'Heroin buyers club' vision unveiled for legal heroin sales in B.C.
The B.C. Centre on Substance Use (BCCSU) has unveiled a vision for how legal heroin sales could take place in the province, as health officials continue to grapple with an unrelenting overdose crisis that kills roughly four people per day.
The idea is to create a heroin buyers club, or compassion club to sell regulated, pure heroin to people addicted to opioids.
Its architects — which include addictions experts, physicians, as well as drug users — drew inspiration from the cannabis compassion clubs in the 1990s, which provided access to medicinal marijuana, and the AIDS buyers clubs that helped people obtain medications that weren't yet approved during the height of the AIDS epidemic.
There is already limited access to a regulated supply of injectable opioids in Vancouver's Downtown Eastside — roughly 150 patients participate in the prescription program at the Crosstown Clinic, and a 50-person program to distribute Dilaudid tablets to crush up and inject is operating at an overdose prevention site.
In both cases, patients are given free opioids.
The BCCSU is proposing that a co-operative group be established to buy bulk, medical grade heroin from Switzerland to sell to doctor-assessed club members.
"We can really improve public health and safety by regulating the heroin supply and offering treatment and supports alongside that regulated market," said Dr. Evan Wood, the BCCSU's executive director.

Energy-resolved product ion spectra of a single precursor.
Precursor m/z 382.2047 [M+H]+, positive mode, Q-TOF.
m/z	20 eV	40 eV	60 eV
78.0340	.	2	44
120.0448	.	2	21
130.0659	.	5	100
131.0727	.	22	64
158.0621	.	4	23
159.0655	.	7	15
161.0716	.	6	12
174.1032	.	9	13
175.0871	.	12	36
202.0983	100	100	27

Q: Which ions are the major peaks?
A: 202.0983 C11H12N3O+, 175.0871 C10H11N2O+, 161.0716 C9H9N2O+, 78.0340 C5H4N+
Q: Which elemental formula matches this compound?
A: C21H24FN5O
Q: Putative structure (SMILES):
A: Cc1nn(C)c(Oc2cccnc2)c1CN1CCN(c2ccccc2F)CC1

"You could have, initially, hundreds of people brought into a program like this," said Wood. "Certainly it's a type of model that — if proven safe and effective — is scalable to other hard-hit neighbourhoods."
For Dean Wilson, who has spent the better part of the last 50 years as a heroin user, the idea is overdue. Wilson is one of the people with lived experience with drugs who has contributed to the plan.
"I was very lucky in the beginning of this epidemic ... but since [the beginning of] 2018, I guarantee you, I've lost 50 friends," said Wilson. "People are being poisoned to death."
According to Wilson, underground heroin buyers clubs have already popped up in the Downtown Eastside. Someone who finds a supply of uncontaminated heroin pools resources with 12 or 15 other users to buy a large quantity.
But Wilson said the informal clubs aren't sustainable, because they can't ensure the safe supply would last, and ultimately, the proceeds are all going to organized crime.
"You know we pay up to $200 a gram for heroin down here? That same gram sold in Switzerland, legally, is $3.80," he said, adding that the difference all goes to criminals.
For Wood, getting organized crime out of the system is a big part of the motivation behind the buyers club model. He thinks it could have a dramatic impact on public health, all while "waging economic war on organized crime."
The heroin buyers club will need federal support to get off the ground — importing and distributing heroin will require an exemption to the Controlled Drugs and Substances Act, but exemptions are available for research purposes as well as for urgent public health reasons.
Wood said, for now, the BCCSU is just getting the conversation started, but he hopes to see the vision become a reality over the next six months.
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